Agree to Disagree
Today’s question strikes very close to my heart. We have lost the ability to disagree with one another and yet stand together. This inability makes me lament. The founder of the denomination I serve is credited with being the first to print the phrase “agree to disagree,” but we have thrown this right out the window. Now our view is to agree with me or die to me. No middle ground.
And I hate it. I really, really hate it.
The questions posed for today’s post comes from two members. The first question captures a broader question while the second is more specific to United Methodism. The first question is “where do we draw the line or is there a line when it comes to living at peace with everyone?” The second question is “do you foresee a big pending split in the United Methodist Church over social issues?” For my short answers, skip to the bottom. Otherwise, here we go!
Our society is one of increasing polarity. As Bill Bishop shows in his book The Big Sort, this venture into more polarized stances and opinions have been in the works for decades. People in the USA have slowly, but surely, moved into “like-minded” neighborhoods and communities. It is not uncommon to see families move across their own city to be in an area that reflects themselves politically, theologically, ethically, and otherwise. The increase of homogeneity in our society has bolstered the growth of things like mega-churches, larger shopping malls, some civic groups, etc.. It has also increased passion in various areas.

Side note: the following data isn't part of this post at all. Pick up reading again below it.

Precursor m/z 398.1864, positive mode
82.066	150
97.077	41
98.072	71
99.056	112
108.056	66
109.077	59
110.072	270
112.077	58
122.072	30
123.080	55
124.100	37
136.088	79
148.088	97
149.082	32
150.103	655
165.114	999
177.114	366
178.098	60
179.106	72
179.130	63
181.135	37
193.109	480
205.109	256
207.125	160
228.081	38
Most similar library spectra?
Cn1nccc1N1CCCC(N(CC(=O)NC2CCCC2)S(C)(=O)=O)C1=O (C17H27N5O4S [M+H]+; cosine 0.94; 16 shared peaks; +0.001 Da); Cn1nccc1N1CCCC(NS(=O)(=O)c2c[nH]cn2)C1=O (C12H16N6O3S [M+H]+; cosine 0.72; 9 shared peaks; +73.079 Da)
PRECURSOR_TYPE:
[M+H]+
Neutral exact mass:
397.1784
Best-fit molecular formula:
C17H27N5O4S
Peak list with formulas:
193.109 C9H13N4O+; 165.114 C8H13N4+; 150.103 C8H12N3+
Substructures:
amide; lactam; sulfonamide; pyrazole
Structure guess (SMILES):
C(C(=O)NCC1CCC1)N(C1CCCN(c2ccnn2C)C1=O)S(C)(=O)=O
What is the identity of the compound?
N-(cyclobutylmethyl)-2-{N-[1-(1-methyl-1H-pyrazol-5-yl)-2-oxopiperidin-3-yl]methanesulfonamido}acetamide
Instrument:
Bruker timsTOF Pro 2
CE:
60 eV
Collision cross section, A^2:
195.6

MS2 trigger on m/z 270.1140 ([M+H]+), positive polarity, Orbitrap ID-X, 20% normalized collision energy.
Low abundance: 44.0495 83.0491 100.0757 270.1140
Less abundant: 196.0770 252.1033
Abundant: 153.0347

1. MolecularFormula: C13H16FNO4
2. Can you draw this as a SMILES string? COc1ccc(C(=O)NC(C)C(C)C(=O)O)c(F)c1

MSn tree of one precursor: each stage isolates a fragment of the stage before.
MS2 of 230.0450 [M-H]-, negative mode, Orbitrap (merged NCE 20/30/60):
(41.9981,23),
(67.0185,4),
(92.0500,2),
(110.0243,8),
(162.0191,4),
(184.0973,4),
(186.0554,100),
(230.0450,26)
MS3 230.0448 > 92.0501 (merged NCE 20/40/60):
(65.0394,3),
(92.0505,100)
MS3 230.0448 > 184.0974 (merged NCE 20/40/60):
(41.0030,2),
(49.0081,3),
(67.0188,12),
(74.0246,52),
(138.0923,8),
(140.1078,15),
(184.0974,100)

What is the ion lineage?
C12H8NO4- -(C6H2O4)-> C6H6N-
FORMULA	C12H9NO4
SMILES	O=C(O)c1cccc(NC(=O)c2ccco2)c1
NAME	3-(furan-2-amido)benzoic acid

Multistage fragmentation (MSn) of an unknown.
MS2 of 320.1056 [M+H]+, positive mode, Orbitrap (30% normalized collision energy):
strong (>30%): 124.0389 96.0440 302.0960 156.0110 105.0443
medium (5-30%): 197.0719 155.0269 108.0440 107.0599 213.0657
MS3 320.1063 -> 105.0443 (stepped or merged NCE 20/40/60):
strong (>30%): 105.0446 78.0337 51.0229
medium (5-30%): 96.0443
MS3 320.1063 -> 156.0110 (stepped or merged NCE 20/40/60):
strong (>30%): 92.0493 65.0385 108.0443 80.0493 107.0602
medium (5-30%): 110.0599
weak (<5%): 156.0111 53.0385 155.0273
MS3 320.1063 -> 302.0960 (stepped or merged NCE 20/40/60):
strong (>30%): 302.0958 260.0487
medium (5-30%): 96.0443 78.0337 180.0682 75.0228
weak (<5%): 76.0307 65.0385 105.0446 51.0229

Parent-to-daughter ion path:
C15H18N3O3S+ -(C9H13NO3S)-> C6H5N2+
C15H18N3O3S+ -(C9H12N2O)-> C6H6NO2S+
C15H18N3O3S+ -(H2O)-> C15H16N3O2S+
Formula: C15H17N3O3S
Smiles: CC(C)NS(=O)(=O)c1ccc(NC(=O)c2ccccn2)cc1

But there is a negative result from sorting ourselves into like-minded groups as well.
We have lost the ability to have conversations in the midst of disagreements and those differences are tearing us apart.
As republicans and democrats, rich and poor, religious and non-religious move into like-minded areas, the conversations between the differing views have become fewer and farther between. Once there were discussions and debates between differing stances. Now there seems to be arguments and yelling matches. Rather than hearing the opposite side from us we immediately label those with whom we disagree as incompetent, bigots, idiots, and the full range of negative insults. We have lost the ability to have conversations in the midst of disagreements and those differences are tearing us apart and ripping apart the ability to work together.